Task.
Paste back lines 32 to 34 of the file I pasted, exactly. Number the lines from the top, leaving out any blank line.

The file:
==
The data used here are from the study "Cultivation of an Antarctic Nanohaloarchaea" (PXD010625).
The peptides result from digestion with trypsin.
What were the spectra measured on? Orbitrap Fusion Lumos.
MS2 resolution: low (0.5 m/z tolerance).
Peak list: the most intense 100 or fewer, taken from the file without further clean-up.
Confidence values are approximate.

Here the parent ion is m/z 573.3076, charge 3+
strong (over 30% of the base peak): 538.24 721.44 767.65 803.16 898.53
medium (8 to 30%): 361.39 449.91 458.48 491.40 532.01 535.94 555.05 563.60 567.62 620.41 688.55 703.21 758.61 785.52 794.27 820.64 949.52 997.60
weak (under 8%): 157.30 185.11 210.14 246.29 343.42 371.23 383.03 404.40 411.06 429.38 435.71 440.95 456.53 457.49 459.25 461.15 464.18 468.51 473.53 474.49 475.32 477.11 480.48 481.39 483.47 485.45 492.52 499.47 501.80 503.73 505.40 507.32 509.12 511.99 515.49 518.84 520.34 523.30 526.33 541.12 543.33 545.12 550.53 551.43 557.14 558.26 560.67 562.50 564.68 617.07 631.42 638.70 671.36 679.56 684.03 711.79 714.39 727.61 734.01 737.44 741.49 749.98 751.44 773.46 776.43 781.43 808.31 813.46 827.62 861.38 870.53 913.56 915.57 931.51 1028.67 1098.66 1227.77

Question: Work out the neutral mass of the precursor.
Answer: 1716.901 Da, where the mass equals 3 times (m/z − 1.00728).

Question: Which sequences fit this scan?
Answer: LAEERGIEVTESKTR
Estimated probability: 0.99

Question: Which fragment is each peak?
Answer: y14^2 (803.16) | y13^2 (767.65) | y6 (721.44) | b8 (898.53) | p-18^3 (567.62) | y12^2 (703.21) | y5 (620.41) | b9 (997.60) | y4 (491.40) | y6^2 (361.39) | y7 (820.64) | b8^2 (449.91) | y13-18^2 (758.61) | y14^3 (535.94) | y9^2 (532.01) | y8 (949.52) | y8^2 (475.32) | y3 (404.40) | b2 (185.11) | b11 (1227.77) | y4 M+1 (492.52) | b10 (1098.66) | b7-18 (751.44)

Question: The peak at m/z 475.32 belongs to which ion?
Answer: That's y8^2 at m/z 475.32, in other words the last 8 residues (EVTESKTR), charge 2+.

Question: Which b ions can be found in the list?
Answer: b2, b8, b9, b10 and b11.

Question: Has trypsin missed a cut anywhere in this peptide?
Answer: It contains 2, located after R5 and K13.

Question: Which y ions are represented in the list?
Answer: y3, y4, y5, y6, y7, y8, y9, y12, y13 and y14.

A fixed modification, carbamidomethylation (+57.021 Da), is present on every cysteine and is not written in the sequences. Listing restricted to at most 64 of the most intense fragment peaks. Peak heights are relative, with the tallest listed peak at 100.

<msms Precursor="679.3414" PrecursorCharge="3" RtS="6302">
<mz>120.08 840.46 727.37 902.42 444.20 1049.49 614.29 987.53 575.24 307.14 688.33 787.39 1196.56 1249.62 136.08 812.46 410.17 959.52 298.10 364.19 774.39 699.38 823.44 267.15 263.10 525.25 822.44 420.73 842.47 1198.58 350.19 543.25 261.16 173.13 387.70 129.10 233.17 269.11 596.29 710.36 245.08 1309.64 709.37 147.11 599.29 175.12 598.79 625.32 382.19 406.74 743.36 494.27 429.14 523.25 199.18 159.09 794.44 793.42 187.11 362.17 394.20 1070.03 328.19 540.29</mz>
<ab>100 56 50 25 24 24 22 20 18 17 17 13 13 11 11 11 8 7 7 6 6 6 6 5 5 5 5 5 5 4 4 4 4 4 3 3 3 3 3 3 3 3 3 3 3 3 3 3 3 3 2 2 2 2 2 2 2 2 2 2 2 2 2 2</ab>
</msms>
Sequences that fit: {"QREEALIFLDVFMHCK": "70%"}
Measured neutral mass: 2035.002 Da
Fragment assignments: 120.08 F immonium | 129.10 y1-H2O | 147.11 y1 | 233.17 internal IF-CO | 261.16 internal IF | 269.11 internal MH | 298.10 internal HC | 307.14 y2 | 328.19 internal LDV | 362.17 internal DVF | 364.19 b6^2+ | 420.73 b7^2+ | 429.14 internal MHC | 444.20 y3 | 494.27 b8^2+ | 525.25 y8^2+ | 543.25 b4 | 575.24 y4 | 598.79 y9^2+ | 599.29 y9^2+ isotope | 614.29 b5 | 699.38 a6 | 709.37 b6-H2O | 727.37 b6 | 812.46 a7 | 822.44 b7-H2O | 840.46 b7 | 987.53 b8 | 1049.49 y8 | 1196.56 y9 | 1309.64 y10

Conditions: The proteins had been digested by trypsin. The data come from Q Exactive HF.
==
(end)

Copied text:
Measured neutral mass: 2035.002 Da
Fragment assignments: 120.08 F immonium | 129.10 y1-H2O | 147.11 y1 | 233.17 internal IF-CO | 261.16 internal IF | 269.11 internal MH | 298.10 internal HC | 307.14 y2 | 328.19 internal LDV | 362.17 internal DVF | 364.19 b6^2+ | 420.73 b7^2+ | 429.14 internal MHC | 444.20 y3 | 494.27 b8^2+ | 525.25 y8^2+ | 543.25 b4 | 575.24 y4 | 598.79 y9^2+ | 599.29 y9^2+ isotope | 614.29 b5 | 699.38 a6 | 709.37 b6-H2O | 727.37 b6 | 812.46 a7 | 822.44 b7-H2O | 840.46 b7 | 987.53 b8 | 1049.49 y8 | 1196.56 y9 | 1309.64 y10

Conditions: The proteins had been digested by trypsin. The data come from Q Exactive HF.